The era of integrated reporting has arrived has been saved
Cover art by: Jaime Austin
Veronica Poole: To be authentic and credible, reporting needs to reflect what is actually happening in the business. And this really means integrated thinking. Does the business integrate the consideration of people, planet, prosperity, all those ESG factors, into the core of the business?
Tanya Ott: ESG is having a moment. What it is and why taking it seriously is a business imperative, today on the Press Room.
Tanya: Thanks for joining us. I’m Tanya Ott. Climate change; natural resources; employee health and safety; diversity, equity and inclusion—these fall under the heading of ESG, or “environment, social, and governance.” Corporations are facing a lot of challenges these days and responding to them isn’t easy. But we’re not starting at square one to transform our global economy. There’s been tremendous progress over the last two decades in ESG, and today I’ve got two guests who are deeply embedded in this space. Veronica Poole is a vice chair of Deloitte UK and Global IFRS [International Financial Reporting Standards] and Corporate Reporting leader.
Veronica: Which basically means that I’m Deloitte [UK]’s voice on all matters on corporate reporting.
Tanya: And Kristen Sullivan is a partner in Deloitte & Touche LLP.
Kristen Sullivan: I lead our sustainability and ESG services and also serve as our global audit and assurance, climate, and ESG services leader. ESG has become the language of the capital markets and it’s increasingly being referred to as a data-driven way to understand long-term value. [It is creating] this recognition that organizations really need to expand their aperture of understanding of the impacts and the dependencies that businesses have on the environment and society around them toward that lens of driving value into the future in the face of continuous disruption that every organization is navigating. So really become a central theme in the capital markets.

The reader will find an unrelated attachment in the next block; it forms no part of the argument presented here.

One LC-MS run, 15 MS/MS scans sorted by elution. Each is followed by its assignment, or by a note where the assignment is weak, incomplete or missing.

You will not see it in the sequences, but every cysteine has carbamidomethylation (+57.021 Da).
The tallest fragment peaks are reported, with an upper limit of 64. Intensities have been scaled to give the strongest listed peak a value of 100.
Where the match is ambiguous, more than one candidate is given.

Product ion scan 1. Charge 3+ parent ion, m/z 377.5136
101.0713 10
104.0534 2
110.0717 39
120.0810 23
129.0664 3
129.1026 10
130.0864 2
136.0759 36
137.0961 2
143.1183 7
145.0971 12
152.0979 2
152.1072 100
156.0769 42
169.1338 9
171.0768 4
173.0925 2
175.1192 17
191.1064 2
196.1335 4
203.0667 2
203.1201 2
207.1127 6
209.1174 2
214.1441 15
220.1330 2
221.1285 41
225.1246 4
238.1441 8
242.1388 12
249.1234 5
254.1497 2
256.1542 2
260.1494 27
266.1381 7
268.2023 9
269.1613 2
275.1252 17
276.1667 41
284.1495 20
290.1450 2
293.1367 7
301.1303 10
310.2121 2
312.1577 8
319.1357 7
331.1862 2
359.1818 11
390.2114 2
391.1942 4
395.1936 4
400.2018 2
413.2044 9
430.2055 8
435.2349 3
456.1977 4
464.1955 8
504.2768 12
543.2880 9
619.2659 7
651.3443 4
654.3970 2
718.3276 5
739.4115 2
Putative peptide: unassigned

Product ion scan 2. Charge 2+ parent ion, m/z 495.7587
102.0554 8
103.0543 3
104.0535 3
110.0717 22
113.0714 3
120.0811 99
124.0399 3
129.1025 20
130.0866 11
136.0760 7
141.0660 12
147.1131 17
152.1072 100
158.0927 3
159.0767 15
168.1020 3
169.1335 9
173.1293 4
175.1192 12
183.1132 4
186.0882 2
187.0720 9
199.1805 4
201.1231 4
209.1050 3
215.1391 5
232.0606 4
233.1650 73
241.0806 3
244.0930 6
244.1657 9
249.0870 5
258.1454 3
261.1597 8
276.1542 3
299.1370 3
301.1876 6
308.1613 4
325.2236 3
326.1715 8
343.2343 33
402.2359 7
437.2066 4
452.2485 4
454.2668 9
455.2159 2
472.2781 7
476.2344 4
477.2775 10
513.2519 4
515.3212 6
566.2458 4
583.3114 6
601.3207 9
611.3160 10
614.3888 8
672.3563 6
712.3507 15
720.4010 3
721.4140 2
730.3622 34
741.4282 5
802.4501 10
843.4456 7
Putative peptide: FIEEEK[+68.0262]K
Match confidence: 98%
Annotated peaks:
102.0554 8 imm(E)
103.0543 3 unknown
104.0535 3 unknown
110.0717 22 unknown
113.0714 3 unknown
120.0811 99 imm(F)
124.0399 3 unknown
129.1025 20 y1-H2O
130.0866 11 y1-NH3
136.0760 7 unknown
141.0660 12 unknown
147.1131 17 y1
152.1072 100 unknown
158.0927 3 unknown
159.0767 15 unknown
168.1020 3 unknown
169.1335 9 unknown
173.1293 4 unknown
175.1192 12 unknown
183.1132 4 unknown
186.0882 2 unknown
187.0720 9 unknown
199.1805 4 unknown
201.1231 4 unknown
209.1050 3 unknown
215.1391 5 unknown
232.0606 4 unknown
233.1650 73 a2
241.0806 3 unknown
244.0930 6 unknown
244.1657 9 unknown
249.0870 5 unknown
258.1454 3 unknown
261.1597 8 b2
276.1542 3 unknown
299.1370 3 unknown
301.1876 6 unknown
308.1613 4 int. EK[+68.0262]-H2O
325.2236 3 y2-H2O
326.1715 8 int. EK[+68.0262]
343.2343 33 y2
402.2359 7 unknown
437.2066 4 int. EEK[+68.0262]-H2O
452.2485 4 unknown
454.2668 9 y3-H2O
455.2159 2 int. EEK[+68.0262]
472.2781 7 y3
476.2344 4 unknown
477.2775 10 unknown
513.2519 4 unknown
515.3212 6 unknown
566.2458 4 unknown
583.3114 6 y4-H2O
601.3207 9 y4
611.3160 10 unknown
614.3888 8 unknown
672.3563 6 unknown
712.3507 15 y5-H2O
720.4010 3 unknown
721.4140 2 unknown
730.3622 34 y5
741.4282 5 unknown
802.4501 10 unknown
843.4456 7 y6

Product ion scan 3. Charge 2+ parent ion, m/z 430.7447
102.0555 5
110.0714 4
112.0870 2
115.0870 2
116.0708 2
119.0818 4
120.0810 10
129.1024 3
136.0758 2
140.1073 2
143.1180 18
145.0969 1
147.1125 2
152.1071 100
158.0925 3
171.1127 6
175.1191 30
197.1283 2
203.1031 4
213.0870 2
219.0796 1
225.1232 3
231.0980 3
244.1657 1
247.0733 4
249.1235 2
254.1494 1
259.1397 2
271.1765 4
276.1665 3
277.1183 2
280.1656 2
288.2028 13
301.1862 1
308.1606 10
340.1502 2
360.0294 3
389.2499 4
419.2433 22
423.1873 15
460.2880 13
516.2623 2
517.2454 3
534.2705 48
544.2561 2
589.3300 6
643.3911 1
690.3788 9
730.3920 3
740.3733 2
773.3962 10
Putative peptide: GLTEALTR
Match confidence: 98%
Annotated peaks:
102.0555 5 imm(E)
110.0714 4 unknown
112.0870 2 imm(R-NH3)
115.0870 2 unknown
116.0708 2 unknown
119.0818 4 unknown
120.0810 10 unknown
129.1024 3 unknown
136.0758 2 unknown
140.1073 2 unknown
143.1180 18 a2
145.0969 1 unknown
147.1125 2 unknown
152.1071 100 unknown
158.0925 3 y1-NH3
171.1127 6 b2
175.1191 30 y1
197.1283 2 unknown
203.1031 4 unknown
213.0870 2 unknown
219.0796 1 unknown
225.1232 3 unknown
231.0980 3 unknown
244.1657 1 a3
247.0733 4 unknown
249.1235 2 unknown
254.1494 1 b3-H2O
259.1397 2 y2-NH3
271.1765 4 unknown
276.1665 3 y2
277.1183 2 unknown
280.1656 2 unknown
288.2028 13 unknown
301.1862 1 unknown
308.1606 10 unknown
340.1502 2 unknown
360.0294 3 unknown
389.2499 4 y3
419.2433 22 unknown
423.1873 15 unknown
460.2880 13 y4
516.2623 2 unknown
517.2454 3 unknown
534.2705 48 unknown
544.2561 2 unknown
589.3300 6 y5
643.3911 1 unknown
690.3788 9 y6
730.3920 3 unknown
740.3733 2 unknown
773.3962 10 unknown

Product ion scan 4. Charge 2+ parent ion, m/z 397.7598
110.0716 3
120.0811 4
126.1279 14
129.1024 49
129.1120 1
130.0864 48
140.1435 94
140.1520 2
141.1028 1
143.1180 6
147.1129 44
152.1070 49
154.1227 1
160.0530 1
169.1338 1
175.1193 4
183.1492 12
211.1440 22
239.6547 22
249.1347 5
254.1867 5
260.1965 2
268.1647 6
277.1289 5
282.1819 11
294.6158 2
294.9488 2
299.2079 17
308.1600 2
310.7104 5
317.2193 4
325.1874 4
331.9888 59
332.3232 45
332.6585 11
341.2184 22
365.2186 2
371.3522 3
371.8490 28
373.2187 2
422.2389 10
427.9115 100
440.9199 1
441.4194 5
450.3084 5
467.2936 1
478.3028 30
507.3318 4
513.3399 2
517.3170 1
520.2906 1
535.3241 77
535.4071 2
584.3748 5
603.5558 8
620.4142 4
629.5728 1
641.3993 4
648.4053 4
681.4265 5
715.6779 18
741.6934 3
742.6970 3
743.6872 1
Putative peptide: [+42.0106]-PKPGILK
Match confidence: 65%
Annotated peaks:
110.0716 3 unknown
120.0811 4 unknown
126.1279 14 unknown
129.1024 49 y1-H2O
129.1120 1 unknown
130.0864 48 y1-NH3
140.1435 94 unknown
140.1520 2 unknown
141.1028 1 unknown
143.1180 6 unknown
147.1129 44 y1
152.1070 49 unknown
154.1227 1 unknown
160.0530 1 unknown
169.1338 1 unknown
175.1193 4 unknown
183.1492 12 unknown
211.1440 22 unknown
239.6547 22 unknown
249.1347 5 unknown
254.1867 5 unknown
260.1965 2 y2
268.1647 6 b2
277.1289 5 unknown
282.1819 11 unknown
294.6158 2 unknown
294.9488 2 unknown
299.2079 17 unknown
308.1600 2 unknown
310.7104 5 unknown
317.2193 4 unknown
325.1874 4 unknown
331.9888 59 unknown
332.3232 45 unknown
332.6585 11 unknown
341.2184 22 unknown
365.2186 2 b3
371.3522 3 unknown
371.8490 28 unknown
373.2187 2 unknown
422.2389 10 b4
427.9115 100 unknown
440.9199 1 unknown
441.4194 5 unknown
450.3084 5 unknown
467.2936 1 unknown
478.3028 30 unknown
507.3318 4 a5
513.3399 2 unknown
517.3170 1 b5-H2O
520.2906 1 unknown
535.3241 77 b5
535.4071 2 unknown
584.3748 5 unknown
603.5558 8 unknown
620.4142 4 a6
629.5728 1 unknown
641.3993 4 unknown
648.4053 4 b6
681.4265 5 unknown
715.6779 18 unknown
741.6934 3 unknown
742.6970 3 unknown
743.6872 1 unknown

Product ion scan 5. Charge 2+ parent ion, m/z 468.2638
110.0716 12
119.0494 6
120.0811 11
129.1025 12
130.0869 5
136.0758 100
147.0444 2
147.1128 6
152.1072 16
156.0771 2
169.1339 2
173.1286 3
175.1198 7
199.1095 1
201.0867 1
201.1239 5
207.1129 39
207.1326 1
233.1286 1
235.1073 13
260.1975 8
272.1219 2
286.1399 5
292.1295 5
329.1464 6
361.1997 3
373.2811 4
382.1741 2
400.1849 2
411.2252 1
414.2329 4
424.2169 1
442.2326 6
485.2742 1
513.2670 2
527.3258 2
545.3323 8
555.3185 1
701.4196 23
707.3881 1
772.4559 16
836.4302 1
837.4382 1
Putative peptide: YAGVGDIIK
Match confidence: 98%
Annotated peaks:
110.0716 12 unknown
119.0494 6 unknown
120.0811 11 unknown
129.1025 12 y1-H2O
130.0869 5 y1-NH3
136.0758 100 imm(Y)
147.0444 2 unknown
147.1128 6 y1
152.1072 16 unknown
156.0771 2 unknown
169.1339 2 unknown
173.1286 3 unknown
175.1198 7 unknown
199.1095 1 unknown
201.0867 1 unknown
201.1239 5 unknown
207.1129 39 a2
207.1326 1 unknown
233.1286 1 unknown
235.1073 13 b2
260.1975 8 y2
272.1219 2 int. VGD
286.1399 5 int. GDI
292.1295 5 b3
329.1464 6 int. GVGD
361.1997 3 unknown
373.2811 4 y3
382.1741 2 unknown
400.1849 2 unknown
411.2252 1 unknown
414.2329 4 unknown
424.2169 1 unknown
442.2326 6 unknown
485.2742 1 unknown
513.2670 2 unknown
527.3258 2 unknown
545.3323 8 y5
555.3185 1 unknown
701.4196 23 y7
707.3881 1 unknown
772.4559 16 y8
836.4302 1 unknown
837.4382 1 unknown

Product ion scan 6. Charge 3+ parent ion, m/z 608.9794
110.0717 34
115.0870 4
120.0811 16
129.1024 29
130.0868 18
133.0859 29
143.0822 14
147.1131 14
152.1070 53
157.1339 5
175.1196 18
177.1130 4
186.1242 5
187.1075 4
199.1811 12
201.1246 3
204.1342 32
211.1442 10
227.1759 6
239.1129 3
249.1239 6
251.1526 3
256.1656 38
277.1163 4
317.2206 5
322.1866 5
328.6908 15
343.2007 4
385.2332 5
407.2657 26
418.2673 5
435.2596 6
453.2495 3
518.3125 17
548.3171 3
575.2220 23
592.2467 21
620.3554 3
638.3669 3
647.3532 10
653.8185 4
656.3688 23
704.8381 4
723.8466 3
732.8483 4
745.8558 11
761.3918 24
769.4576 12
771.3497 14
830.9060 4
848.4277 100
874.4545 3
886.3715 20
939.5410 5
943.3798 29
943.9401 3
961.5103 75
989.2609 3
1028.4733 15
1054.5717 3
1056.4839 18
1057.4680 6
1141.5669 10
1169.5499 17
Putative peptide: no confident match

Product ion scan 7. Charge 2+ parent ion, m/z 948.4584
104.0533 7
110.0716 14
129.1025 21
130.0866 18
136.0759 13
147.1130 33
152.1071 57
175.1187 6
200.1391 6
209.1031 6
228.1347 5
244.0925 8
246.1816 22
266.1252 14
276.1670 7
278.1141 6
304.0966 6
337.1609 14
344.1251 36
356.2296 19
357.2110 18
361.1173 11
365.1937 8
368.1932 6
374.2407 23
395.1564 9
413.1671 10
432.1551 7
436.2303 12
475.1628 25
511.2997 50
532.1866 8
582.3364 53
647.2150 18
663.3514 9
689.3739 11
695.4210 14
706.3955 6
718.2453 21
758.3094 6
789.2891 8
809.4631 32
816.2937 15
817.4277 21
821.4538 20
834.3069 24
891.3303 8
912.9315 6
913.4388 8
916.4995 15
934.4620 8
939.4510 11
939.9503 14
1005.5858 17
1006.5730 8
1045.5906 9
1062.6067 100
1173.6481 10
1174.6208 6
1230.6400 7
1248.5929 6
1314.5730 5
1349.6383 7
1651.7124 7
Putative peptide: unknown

Veronica: You’re quite right. Traditionally, these issues have been considered separately from the business model and strategy. But now it has become very much the focus of understanding of how a business is going to build, protect, [and] enhance enterprise value over time. So quite a long journey that ESG has traveled from [idea that it should] sit on the side, be the subject of a stand-alone sustainability report, focus on the impact of a company on the environment, people, and the economy, to being something that is directly enterprise-value relevant.
Tanya: How have you seen this space evolve beyond the idea of it being separate to begin with and then being brought together under that value proposition?
Kristen: There’s a much clearer recognition that ESG issues are business issues. ESG opportunities are business opportunities. This [is the] sort of transformation we’ve seen in the market. Organizations historically had viewed this concept of sustainability, citizenship, responsibility as an exercise in communicating a lot of really positive and more philanthropic activities, [and] there’s been a clear pivot to this recognition that environmental and societal impacts and risks and disrupters are very central and over a very much clearer time horizon and therefore require an established governance structure no different than other emerging and other types of risks to the business to really understand, manage, and then ultimately understand and communicate and measure the value and the mechanisms in place to protect for downside risk as it relates to ESG topics and performance areas.
Veronica: Indeed, there is a growing realization that these issues can significantly impact the business. What I mean by that [is their] impact on its financial position, performance, reputation, and ultimately its ability to create that enterprise value over time. There is a further driver here, a growing awareness among the business leaders that there is a relationship between purpose and profit. There is a growing expectation among stakeholders that companies should deliver value to a broad range of stakeholders in order to earn their license to operate. So ultimately, that is redefining the social contract between business and society.
Tanya: So you’re talking about corporations. You’re using the word business leaders. But I wanted to get a sense of the landscape in terms of who’s really paying attention to this. Who cares about these issues?